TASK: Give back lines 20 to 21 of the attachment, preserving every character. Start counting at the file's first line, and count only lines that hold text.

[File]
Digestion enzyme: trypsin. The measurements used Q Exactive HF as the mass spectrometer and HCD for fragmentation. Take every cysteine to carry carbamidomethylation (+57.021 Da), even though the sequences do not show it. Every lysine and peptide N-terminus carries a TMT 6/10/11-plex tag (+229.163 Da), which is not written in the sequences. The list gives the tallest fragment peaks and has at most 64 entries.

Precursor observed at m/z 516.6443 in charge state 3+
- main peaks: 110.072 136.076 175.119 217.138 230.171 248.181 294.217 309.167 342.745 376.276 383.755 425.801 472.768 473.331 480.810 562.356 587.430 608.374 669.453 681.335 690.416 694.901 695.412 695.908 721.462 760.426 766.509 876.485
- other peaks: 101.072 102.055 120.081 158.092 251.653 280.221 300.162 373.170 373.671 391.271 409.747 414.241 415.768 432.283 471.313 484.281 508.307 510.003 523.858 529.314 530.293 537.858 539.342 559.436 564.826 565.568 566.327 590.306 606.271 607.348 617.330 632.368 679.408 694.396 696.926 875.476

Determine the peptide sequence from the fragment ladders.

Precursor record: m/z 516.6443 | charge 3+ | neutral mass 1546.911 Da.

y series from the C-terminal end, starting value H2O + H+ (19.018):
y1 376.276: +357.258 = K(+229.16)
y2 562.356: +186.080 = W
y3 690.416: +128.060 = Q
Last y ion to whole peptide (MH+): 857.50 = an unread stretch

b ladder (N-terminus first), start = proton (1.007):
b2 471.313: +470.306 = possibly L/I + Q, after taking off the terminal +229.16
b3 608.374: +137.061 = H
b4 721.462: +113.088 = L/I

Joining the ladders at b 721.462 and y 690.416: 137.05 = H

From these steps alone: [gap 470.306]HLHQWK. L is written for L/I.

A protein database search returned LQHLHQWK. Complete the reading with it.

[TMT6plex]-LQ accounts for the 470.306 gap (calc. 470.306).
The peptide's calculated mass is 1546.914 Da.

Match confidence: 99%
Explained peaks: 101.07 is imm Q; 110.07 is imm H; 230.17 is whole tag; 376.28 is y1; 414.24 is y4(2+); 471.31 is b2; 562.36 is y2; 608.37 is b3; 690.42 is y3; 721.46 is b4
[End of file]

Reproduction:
The peptide's calculated mass is 1546.914 Da.

Match confidence: 99%